“Take It Back” touches on the fleeting nature of relationships. In line with the rest of the album’s communication-challenged characters, the narrator tries everything but an honest conversation to protect themselves from the pain of losing the person they love. 

“So I spy on her, I lie to her/ I make promises I cannot keep,” Gilmour sings.

The track’s melodies and instrumentals match its subject material in that it is one of the more forgettable parts of the album. This is unhelped by its eerie resemblance to “I Still Haven’t Found What I’m Looking For” and other U2 hits that preceded it, an offense unfit for a band with the proven creative caliber of Pink Floyd.

While “Coming Back to Life” similarly suffers from archetypal lyricism detailing a one-sided relationship, Gilmour saves its unremarkable thematic elements with another dynamic performance on the guitar.

Bolstered by passionate background vocals and in reckoning with the isolating challenges of communication, “Keep Talking” appears to be a sister song of “What Do You Want From Me.” 

In the end, the track argues for hope through excerpts from a Stephen Hawking commercial that had moved Gilmour to near tears, distinguishing itself from its cynical complement. 

“It doesn’t have to be like this/ All we need to do is make sure we keep talking,” Hawking’s computer recites. 

While Hawking’s delivery may fall flat in an ordinary setting, the spacious and resounding instrumentals of “Keep Talking” give his message a new life.

In “Lost for Words,” Gilmour works on mending the flawed mindset of the song’s past, and subsequently, his relationships. 

However, the track does not forget “The Division Bell’s” commitment to the realities of communication, no matter how undesirable. This otherwise serious endeavor is broken up with a rare instance of humor, though.

“So I open my door to my enemies/ And I ask could we wipe the slate clean/ But they tell me to please go fuck myself/ You know you just can’t win,” Gilmour matter-of-factly recounts in the last verse. 

The album culminates with “High Hopes,” the undeniable pinnacle of its tracklist. 

It would be hard to envision the song without the contributions of Polly Samson, a novelist, journalist, co-writer on seven of the album’s 11 tracks and Gilmour’s current wife.

Samson played a crucial role in patching up the lyrical hole Roger Waters had left in Pink Floyd, aiding Gilmour’s unfamiliar endeavor into writing at the forefront of the band.

“But whatever David was thinking at the time, she helped him find a way to say it,” Bob Ezrin, producer on the album and who initially resented Samson’s substantial involvement, would later say.

As a result, the track is achingly beautiful. Gilmour labeled it “autobiographical,” as the song winds through melancholic reflections on his youth and the early days of Pink Floyd.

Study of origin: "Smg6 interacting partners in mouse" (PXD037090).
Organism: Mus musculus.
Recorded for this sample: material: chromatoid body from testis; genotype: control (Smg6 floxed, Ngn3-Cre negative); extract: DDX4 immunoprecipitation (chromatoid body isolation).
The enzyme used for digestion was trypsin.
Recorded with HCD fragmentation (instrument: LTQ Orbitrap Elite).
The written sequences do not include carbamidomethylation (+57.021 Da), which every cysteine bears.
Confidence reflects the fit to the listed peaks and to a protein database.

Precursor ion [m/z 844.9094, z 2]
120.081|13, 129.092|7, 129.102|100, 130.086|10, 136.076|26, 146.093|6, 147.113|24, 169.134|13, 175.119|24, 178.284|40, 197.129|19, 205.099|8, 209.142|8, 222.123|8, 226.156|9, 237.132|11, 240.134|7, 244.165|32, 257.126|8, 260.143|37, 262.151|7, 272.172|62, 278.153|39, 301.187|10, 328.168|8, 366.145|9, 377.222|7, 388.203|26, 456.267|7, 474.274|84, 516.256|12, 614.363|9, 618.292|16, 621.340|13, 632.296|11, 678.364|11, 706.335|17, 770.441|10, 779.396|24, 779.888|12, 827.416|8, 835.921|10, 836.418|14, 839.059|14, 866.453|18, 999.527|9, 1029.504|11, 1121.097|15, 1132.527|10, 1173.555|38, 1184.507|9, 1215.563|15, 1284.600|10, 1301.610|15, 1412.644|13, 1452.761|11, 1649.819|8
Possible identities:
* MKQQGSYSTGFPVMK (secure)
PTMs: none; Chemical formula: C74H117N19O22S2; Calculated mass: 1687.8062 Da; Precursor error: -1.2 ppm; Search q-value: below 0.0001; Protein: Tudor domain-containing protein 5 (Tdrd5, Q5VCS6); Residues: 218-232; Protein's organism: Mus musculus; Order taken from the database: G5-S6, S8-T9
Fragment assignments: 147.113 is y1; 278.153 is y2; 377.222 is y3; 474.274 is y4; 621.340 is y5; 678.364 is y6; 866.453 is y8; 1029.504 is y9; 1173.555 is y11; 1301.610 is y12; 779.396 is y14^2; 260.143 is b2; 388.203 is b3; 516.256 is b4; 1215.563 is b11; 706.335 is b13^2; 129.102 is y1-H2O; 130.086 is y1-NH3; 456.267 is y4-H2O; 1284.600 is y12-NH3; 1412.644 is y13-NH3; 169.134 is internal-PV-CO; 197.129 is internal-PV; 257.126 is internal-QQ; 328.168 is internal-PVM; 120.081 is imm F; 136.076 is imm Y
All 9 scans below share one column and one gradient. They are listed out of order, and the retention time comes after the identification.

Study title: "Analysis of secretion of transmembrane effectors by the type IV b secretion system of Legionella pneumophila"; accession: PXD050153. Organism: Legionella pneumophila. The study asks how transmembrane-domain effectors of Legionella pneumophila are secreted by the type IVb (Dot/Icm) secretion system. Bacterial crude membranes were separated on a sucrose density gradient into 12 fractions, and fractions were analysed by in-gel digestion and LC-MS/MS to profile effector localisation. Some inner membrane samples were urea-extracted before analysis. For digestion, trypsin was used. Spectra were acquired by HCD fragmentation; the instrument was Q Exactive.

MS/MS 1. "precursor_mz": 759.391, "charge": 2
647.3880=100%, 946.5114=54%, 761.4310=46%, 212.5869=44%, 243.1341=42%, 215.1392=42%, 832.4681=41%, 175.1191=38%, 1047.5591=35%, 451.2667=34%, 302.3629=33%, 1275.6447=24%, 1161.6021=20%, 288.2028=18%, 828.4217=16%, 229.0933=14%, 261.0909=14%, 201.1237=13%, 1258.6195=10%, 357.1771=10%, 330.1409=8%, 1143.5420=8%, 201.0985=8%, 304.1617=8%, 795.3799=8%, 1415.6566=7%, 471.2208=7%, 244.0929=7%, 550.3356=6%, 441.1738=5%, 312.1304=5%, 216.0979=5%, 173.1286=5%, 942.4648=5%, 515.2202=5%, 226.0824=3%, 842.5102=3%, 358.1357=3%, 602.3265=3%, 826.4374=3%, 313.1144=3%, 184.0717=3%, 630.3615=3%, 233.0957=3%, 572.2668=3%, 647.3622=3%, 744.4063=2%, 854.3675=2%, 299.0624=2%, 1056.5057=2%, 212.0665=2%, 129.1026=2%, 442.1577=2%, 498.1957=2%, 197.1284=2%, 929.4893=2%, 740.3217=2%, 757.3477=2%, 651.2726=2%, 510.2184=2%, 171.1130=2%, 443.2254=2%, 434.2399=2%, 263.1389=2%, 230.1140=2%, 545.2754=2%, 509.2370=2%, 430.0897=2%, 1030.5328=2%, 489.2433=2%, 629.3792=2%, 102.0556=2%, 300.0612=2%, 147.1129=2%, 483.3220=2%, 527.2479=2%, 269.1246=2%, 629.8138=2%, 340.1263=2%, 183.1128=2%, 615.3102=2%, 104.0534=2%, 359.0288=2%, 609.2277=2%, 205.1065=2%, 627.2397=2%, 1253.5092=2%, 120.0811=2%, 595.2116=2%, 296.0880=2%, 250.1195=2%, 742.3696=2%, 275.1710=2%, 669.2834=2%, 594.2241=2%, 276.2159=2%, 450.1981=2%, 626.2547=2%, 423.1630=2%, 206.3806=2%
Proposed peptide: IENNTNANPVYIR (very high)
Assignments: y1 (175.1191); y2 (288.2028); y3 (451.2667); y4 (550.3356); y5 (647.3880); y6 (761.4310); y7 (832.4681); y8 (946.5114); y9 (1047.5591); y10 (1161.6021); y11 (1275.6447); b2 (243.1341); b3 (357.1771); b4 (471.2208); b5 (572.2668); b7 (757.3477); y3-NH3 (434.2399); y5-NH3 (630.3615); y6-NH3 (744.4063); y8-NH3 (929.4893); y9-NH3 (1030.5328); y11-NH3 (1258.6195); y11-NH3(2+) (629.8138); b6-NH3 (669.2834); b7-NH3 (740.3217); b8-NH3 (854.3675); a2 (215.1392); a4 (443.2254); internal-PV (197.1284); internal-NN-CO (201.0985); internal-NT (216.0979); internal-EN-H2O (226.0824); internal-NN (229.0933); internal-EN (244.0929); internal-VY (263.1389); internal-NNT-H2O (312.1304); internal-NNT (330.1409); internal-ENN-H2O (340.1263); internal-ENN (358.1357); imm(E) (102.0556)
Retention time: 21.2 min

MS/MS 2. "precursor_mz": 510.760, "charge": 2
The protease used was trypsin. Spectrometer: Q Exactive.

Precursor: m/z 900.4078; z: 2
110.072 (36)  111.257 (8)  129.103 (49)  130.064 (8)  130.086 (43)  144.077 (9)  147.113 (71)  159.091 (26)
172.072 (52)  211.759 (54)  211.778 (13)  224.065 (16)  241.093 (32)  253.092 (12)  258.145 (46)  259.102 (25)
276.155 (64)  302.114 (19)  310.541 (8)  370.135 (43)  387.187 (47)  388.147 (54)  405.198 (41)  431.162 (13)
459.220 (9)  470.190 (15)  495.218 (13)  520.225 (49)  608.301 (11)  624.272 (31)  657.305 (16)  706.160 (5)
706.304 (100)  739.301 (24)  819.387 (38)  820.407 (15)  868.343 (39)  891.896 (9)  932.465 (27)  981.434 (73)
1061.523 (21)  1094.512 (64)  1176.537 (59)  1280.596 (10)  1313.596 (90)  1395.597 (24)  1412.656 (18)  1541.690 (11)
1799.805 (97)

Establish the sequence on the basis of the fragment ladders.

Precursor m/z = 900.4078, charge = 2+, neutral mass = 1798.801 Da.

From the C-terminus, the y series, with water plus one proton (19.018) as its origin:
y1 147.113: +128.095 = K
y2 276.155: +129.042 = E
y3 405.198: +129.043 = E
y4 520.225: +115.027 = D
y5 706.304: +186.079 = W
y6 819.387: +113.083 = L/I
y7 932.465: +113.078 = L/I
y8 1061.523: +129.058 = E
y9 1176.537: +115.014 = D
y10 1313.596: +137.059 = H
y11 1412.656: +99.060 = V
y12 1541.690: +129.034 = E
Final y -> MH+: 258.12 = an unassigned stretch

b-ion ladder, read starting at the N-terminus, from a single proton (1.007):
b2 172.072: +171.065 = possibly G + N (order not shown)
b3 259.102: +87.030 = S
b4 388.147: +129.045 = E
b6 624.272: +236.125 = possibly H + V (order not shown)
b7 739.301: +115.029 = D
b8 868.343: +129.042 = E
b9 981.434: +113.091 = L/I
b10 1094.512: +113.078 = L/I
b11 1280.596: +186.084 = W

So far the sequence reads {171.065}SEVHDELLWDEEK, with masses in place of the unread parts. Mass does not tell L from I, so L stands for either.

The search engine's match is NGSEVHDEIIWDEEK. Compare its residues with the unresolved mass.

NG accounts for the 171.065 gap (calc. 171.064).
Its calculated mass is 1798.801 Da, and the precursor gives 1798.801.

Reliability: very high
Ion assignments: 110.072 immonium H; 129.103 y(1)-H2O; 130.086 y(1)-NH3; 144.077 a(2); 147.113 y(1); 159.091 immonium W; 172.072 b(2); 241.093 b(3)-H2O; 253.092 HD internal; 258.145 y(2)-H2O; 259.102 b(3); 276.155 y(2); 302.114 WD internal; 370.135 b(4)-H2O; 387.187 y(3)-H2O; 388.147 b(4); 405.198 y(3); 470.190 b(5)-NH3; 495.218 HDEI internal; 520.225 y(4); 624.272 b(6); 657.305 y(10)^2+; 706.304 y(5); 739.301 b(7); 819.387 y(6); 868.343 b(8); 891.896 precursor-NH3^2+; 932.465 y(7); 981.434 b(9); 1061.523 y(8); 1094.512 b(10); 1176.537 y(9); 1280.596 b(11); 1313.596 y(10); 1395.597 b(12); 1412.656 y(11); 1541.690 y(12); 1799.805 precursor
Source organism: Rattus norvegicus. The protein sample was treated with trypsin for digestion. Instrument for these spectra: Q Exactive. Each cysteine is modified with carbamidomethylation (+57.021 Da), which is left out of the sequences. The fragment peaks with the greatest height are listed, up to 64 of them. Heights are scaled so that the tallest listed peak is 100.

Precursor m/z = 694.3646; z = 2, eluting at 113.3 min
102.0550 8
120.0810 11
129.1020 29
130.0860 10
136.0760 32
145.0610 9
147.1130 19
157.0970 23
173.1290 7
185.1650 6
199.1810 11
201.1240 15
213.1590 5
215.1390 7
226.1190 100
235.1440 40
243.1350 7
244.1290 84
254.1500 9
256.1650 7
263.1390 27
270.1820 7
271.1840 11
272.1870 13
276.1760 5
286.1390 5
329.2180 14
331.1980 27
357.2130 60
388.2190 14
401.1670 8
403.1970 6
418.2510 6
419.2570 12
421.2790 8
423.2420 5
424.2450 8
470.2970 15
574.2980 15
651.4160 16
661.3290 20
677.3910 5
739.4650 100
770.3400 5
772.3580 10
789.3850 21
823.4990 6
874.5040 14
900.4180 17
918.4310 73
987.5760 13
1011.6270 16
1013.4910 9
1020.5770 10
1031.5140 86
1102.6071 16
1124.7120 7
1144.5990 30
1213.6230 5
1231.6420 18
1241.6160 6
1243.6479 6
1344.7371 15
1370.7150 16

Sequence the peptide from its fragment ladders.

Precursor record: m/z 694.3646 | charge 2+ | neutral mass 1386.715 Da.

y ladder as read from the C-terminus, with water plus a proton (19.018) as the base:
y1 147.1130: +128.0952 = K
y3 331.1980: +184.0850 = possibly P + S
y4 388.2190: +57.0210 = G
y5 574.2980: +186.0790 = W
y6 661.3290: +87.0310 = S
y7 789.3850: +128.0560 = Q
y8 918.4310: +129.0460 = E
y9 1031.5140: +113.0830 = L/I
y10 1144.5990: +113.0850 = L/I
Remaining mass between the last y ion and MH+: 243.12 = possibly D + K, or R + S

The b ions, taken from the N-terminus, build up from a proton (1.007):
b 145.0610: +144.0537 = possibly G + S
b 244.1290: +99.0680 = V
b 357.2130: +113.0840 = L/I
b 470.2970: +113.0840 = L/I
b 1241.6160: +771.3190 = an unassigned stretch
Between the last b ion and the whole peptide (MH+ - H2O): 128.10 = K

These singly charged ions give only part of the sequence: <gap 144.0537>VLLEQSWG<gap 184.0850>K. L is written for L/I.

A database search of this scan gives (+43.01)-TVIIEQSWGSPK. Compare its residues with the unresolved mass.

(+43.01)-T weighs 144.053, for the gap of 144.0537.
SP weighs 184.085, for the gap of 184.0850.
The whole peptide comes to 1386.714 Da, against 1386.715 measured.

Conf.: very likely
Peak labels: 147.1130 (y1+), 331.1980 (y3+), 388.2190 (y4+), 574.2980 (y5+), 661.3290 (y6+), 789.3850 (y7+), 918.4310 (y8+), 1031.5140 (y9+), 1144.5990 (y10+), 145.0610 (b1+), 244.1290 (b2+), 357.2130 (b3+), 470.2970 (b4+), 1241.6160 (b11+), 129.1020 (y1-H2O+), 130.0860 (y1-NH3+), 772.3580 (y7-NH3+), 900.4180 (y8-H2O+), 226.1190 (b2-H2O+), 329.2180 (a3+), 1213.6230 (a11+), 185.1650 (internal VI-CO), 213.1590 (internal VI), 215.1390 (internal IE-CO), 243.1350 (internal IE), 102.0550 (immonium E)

The lyrics in the chorus are relatively simple, paraphrasing the adage, “the grass is greener on the other side,” yet the weighted yearning in Gilmour’s delivery leaves a lasting impression regardless. 

Chimes ring throughout the song, a hint at the album title’s reference to the division bell, an alarm that calls members of the United Kingdom’s Parliament to a vote in the House of Commons.

“High Hopes’” closing is an event in itself, composed of a two-minute guitar solo by Gilmour. He utilizes a lap steel variation of the instrument, allowing the notes to glide through the song in seemingly boundless proportions.

The last seconds of the solo ripple into the outro, which turns silent except for a final refrain of bells. 

The track ends with a muffled phone call between the band’s manager, Steve O’Rourke, and Gilmour’s stepson, Charlie. Charlie abruptly hangs up on O’Rourke, cementing the album’s final ode to its theme of communication.

If the artistry of “High Hopes” and the songs before it demonstrate anything, it is that “The Division Bell” ultimately does not suffer from the context defining it.

“There will always be people who feel that Pink Floyd finished when Roger left, just as there are people who feel Pink Floyd ended when Syd Barrett left,” said drummer Nick Mason in a 1994 interview with Pink Floyd & Co.

While some fans point to the Waters-led projects like “The Dark Side of the Moon” and their comparative commercial success, remaining bandmates Gilmour, Wright and Mason may direct your attention to what matters to them.

“The reason why bands stay together is because the sum is greater than the parts,” Gilmour said. “As long as all the members of the band feel that they can achieve more together than they can on their own, there is a purpose to the band remaining together.” 

If anything, the shaky circumstances that led to the album enhance its message. Decades from its inception, “The Division Bell” continues to provide an antidote to past regrets, all while strengthening Pink Floyd’s legendary status as a group that aims to create, as Gilmour put it in 1994, “simply magic.”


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Anna Fedczuk
Anna Fedczuk, Graphics Editor